Children and Parents are reminded of being ‘Stranger Smart’

Stranger Smart leaflet
Crown pupils Joe Gillen and Gemma Hardie with the leaflet.

Children and parents are reminded how to stay safe going to and from school using “Stranger Smart”, an initiative launched in May, by The Highland Council and Police Scotland.

The initiative is to ensure that children, young people, parents, carers, teachers and Police are all working together to ensure that children know how to stay safe if approached by strangers.

The Council and Police Scotland have worked with schools, parents and the Safe Strong and Free organisation to produce Stranger Smart information and guidance and the leaflet will be reissued to parents of children who have just started the new term.

The project also set out a protocol for schools, the Council and Police on how they will deal with any reports of concern.

Councillor Fiona Robertson, Vice Chair of the Council’s Education, Children and Adult Services Committee welcomed the reminder of the initiative, she said: “Whilst Highland is one of the safest places to live in the UK, we need to remain vigilant to ensure that all our children and young people feel and remain safe. Stranger Smart gives clear guidance to children and families on what children should do if approached by a stranger.

“Often ‘stranger danger’ reports turn out to have innocent explanations, but the Stranger Smart advice and protocol will hopefully help children and parents understand what they should do and ensure a quick response to any concerns. Children’s safety is everyone’s responsibility.”

The Stranger Smart leaflet outlines how to keep children and young people safe and how they can be ‘Stranger Smart’. The leaflet gives advice to parents and carers and their children on what they should do if approached by a stranger on the way to and from school or while they are ‘out and about’. The leaflet will be sent home with pupils over the coming weeks, following class discussions, and parents and carers of all primary-aged school children are encouraged to talk through the leaflet with their child.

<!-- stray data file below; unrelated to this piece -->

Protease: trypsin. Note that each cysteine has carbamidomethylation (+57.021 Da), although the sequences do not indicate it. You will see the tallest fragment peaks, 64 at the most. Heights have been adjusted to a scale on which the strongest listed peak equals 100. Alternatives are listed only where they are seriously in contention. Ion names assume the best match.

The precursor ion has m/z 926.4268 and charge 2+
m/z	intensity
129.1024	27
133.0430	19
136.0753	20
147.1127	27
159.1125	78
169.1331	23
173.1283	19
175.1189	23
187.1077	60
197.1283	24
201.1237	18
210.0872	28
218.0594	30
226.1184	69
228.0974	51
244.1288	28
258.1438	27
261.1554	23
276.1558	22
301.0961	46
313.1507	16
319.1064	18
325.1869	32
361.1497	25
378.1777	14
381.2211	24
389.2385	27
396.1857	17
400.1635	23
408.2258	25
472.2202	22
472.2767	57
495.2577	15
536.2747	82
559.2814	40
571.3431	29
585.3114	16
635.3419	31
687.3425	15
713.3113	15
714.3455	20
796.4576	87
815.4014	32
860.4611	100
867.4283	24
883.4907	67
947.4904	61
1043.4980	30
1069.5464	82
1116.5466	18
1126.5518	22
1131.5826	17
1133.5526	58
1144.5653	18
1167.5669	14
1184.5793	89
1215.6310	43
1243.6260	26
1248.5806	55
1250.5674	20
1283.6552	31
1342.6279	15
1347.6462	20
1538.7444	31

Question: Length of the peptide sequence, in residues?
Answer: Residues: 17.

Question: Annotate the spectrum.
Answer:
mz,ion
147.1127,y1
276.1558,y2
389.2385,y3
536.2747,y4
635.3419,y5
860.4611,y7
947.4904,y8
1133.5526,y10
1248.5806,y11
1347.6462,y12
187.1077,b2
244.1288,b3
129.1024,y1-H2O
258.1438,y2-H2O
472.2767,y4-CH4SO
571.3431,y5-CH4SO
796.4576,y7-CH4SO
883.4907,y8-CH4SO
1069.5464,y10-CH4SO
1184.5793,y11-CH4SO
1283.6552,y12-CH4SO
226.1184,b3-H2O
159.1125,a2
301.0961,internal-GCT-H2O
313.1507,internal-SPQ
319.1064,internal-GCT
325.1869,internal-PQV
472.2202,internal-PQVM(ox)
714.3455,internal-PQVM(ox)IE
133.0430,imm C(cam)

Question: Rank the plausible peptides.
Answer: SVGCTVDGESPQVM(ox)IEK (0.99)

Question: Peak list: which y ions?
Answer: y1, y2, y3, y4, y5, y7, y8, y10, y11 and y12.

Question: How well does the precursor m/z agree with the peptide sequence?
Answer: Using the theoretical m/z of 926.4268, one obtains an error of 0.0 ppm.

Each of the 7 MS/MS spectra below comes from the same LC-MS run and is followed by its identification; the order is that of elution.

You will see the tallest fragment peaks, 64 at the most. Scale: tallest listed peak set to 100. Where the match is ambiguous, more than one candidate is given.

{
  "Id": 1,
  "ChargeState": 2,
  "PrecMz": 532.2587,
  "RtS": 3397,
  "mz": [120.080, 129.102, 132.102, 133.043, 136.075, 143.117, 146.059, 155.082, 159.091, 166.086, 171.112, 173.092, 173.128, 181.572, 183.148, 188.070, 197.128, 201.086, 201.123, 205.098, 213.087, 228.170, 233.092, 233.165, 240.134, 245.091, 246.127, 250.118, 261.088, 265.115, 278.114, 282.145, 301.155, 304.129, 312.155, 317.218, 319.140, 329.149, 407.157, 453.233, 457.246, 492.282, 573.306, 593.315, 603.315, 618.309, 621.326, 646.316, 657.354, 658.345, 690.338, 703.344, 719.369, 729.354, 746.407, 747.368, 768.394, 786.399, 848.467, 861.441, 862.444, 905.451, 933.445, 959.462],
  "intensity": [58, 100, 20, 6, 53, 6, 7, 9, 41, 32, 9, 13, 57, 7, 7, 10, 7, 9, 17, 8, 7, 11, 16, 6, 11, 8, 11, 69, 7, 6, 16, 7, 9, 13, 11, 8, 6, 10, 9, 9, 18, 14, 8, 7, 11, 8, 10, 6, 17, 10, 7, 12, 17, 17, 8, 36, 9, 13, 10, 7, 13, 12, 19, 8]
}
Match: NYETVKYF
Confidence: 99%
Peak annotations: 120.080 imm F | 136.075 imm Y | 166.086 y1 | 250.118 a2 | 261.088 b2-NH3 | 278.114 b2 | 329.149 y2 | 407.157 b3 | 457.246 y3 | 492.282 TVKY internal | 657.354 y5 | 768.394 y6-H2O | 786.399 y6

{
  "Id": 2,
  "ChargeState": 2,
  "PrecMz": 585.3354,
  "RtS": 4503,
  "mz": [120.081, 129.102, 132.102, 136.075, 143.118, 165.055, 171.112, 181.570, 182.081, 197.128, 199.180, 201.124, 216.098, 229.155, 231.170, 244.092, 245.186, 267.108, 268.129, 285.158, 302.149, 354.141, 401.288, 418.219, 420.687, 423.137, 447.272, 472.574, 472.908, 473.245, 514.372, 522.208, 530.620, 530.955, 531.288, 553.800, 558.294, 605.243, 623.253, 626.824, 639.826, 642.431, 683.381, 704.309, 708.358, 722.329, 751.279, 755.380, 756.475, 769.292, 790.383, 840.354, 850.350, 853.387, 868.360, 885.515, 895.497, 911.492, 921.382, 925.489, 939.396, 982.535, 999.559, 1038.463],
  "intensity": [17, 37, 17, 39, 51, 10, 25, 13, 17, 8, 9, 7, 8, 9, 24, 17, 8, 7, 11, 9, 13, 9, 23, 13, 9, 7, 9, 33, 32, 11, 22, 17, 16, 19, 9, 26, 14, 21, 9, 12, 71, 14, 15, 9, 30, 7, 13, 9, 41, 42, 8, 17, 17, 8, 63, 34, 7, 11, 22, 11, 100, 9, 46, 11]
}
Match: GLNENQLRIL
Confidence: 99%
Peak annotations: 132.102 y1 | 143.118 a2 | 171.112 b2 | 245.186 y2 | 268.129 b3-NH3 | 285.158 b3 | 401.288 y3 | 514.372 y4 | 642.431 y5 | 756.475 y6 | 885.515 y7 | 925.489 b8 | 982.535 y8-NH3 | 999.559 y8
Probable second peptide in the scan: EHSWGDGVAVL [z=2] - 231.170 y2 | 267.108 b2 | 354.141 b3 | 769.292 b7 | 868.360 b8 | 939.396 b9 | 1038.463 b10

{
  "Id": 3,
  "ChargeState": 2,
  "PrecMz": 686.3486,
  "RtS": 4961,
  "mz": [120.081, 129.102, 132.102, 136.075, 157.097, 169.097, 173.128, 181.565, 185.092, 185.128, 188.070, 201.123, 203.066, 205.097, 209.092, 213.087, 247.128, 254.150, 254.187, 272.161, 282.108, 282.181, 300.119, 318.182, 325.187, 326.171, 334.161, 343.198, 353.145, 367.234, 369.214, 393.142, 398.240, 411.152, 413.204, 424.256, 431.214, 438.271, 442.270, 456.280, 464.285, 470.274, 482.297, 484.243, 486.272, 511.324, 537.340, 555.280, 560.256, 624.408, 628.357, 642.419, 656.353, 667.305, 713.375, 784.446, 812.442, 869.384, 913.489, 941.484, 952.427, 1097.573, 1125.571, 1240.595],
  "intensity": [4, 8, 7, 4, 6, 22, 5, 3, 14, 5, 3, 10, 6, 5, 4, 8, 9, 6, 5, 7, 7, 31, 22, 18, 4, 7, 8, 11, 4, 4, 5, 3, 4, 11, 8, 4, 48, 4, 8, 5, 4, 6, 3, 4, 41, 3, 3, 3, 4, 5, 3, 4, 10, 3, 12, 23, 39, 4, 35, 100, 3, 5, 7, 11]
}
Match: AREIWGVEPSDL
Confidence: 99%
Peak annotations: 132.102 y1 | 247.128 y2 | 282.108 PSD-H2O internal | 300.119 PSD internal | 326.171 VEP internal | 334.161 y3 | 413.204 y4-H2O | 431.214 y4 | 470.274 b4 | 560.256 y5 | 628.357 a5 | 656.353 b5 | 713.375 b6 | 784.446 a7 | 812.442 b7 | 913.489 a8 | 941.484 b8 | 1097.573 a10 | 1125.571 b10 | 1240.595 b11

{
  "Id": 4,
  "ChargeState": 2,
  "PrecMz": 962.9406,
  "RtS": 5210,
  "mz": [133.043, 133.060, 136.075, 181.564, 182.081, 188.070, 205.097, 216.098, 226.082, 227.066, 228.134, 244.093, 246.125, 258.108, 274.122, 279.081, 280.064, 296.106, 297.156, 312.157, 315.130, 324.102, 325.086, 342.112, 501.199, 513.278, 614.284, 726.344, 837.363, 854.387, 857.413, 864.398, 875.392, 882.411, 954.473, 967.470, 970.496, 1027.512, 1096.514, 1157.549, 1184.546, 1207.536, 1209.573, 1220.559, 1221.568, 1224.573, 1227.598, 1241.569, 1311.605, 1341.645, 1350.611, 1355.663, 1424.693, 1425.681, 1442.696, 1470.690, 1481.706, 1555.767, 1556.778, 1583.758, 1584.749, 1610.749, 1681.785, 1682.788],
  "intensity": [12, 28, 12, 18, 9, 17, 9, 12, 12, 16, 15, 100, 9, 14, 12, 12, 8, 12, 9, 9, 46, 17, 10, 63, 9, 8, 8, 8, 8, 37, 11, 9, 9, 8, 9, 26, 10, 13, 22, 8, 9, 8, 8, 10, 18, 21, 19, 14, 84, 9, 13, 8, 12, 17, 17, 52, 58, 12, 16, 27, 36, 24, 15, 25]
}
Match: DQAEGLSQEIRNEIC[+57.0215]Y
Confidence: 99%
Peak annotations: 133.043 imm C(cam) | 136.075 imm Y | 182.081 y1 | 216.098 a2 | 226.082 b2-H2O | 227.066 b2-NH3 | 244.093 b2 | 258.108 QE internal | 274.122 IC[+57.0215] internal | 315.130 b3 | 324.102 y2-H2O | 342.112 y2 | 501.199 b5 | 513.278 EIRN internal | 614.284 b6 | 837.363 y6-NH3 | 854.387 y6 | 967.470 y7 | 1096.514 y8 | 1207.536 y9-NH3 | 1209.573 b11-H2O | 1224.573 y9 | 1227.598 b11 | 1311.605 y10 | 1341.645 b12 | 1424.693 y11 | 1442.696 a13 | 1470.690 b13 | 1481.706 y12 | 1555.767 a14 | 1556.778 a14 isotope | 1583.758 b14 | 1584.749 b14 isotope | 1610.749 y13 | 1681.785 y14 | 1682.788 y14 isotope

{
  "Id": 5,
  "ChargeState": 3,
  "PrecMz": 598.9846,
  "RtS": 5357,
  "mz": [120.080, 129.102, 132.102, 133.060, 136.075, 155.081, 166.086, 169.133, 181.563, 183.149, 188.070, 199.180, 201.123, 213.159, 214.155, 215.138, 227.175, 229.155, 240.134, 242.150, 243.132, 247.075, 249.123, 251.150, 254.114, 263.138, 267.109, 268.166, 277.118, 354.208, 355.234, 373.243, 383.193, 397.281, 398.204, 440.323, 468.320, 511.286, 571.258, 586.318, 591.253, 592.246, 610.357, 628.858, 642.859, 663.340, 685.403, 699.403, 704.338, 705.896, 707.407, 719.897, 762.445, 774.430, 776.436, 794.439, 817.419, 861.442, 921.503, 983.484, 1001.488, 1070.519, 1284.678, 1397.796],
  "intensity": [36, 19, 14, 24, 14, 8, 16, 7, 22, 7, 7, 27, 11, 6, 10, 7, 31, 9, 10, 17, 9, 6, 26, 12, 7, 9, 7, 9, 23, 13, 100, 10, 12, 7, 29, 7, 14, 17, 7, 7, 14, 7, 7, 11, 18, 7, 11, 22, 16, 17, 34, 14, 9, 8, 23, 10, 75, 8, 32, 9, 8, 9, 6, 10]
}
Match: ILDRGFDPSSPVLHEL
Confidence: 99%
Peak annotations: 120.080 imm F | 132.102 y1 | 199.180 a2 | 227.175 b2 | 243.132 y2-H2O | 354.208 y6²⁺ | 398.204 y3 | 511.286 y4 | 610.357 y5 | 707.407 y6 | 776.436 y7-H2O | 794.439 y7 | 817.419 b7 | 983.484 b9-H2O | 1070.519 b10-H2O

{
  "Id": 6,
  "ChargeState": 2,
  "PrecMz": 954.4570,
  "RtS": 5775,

Guidance and a joint protocol between The Highland Council and Police Scotland has been produced for Head Teachers to advise them on what to do if they are informed by a pupil or parent/carer that they (or their child) has been approached by a stranger. Schools have also been provided with simple messages for pupils to help teachers explain in assemblies or classes to pupils how they can be Stranger Smart.

There is also a You Tube video which highlights the key messages for children.

Julian Innes, Chief Superintendent, Police Scotland, Highland & Islands Division said: “Keeping children and young people safe is at the heart of what we do in the Highlands. Stranger Smart sends out 3 key messages: that while incidents involving suspicious persons are rare, it is important that we all work together and quickly to make sure that we get it right; that Police Scotland are notified at the earliest opportunity when an incident occurs; and that it's everyone's responsibility to keep children and young people safe.”

The leaflet for parents was designed in consultation with Crown Primary school Parent Council and ‘Safe Strong and Free’.

The Stranger Smart leaflet for parent/carers, children and young people along with the “Joint protocol Guidance for Head Teachers on Suspicious persons / pupil approached by stranger” can be found on the council’s website at:

The You Tube video can be seen at:

Stranger smart logo


24 Aug 2015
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